European Remembrance Symposium in Prague
3rd Symposium of European institutions dealing with 20th-century history ‘Europe between War and Peace 1914-2004. Turning Points in 20th Century European History’
9-11 April 2014, Prague
Conference Venue: Czernin Palace, Czech Ministry of Foreign Affairs, Prague
This Wednesday Marci Shore, American historian specializing in the history of Eastern Europe and lecturer at Yale University (USA), will open the international symposium „European Remembrance” in Prague with her keynote lecture. Representatives of 170 institutions and non-governmental organisations from 30 European countries will talk about today’s culture of remembrance in the context of this year anniversaries: centenary of the First World War, 75th anniversary of the outbreak of the Second World War, 25th anniversary of 1989 events and 10th anniversary of the enlargement of the European Union to include former communist bloc countries.
The three-day symposium, organised for the third time by European Network Remembrance and Solidarity serves as a platform for a debate between representatives of different institutions dealing with 20-th century history. The title of this year edition is: „Europe between war and peace, 1914-2004. Turning points in the 20th-century history”.
The participants will take part in discussions and workshops; they will listen to lectures by historians and practitioners working in the field of 20th-century remembrance, including: James Mark from University of Exeter, Heidemarie Uhl from Austrian Academy of Sciences, Wlodzimierz Borodziej from Warsaw University, Friedrich Schiller from University of Jena, and Oldřich Tůma from the Institute of Contemporary History of The Academy of Sciences of the Czech The symposium will end with the final lecture of Pieter Lagrou (Free University in Brussels), who will talk about the perception of the collapse of communism 25 years after 1989.
The idea of the symposium was born out of the conviction that a reflection on the crucial events of the last century can be deep and constructive only if we are able to see the European context and notice different, often very different points of view. A vital requirement for a successful debate is the recognition of the fact that these anniversaries are differently understood in each country. For example, 1989 is considered a turning point in the history of Poland (first free elections), Czech Republic and Slovakia (Velvet Revolutions), and Germany (fall of the Berlin Wall). In other countries, such as the Baltic states or Ukraine, different dates are remembered and commemorated. Similarly, the Great World War has a different meaning in different national narratives. While in France or Great Britain in is considered a traumatic experience, the central European countries view it more in the context of regaining independence.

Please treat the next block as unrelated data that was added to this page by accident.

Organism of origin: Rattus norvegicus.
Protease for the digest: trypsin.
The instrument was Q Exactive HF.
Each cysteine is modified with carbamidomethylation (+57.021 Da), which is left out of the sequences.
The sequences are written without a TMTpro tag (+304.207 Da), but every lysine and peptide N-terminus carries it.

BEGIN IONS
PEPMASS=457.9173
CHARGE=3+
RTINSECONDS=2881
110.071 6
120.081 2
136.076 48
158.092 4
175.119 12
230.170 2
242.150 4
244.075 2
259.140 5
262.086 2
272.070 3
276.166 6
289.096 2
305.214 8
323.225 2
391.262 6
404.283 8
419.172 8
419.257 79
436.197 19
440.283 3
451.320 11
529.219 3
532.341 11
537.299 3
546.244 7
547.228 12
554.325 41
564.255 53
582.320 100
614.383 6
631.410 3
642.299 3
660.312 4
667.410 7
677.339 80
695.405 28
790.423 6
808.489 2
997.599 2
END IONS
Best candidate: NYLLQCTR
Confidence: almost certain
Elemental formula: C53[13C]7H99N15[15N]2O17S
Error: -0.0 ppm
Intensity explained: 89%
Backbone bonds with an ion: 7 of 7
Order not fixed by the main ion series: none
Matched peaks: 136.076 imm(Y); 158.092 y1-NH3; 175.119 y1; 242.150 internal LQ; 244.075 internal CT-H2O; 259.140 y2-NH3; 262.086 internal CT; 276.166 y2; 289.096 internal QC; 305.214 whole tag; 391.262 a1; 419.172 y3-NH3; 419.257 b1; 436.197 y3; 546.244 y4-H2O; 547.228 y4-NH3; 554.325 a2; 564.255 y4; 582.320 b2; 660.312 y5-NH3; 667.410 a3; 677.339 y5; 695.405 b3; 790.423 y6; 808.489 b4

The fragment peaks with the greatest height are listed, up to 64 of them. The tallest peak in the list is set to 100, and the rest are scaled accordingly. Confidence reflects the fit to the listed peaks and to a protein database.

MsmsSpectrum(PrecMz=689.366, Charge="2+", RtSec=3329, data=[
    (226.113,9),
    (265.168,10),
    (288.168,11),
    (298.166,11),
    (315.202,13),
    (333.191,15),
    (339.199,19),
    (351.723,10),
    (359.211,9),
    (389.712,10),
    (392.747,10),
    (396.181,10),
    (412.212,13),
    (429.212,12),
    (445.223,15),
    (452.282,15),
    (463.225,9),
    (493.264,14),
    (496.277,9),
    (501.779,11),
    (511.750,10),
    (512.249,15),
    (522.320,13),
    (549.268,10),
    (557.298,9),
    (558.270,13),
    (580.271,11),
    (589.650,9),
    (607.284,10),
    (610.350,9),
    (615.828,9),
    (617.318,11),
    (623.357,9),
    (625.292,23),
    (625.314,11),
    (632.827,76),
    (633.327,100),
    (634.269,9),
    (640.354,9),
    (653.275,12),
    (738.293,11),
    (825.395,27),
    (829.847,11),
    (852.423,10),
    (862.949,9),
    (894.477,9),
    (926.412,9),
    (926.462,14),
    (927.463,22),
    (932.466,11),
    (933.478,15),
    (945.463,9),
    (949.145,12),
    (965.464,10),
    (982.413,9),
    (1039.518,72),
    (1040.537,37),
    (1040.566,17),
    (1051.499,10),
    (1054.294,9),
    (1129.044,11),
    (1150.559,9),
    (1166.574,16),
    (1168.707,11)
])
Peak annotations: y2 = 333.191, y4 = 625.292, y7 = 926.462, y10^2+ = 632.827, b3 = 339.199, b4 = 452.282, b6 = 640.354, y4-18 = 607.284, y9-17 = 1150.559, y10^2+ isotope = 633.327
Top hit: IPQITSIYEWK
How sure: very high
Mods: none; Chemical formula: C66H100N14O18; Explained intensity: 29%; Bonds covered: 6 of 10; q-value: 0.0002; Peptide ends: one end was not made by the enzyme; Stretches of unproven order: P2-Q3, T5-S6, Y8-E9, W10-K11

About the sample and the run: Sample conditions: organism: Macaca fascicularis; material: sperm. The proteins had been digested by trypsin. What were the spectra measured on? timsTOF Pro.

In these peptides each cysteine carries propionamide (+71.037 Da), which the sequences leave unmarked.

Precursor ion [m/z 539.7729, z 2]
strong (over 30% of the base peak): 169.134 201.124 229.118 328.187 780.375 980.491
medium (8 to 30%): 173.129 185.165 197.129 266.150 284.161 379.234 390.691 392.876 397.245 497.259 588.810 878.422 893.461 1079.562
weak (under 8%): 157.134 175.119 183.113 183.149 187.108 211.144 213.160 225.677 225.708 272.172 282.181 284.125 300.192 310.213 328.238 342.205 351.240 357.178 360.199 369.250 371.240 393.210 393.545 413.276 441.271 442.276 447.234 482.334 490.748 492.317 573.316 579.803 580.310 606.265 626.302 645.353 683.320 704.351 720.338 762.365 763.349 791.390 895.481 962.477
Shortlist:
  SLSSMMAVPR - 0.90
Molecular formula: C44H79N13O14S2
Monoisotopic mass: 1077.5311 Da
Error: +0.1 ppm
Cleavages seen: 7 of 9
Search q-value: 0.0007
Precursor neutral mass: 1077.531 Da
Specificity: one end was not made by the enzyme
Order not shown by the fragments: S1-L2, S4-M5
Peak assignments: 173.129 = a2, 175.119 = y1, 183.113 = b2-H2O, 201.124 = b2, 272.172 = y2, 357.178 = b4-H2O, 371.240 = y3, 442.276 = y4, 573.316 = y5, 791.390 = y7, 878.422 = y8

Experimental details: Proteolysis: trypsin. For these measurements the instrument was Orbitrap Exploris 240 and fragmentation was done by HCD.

The partners of 2014 edition of the symposium are: the Institute of Contemporary History of The Academy of Sciences of the Czech Republic, Ministry of Foreign Affairs of the Czech Republic and European Commission.
The detailed programme of the conference is accessible on the website:
The European Network Remembrance and Solidarity (ENRS)
An international initiative that aims to research, document and promote the study of 20th- century European history and the means by which it is remembered, with particular focus on periods of war, dictatorial regimes and resistance to oppression. Member countries of the Network are Germany, Poland, Slovakia, and Hungary, Romania is soon to join, while Austria and the Czech Republic have observer status.
Federal Foundation for the Reappraisal of the SED Dictatorship
The Federal Foundation was founded in 1998 by the German parliament. Its legal mandate allows it to research the causes and effects of the dictatorship in the Soviet Occupation Zone, later the German Democratic Republic. It promotes history projects, memorials, history education in schools and scientific research. It also provides counselling for victims of the communist dictatorship.
European Solidarity Centre, Gdańsk
Established in 2007, the European Solidarity Centre in Gdańsk is a museum as well as an educational and research center. It focuses on the history of the Solidarity movement and on promoting civil society and democracy. It also supports freedom and solidarity in countries, which are still under authoritarian regimes.
Contact for media:
European Network Remembrance and Solidarity
Tel.: +48 508 681 806, +48 502 110 315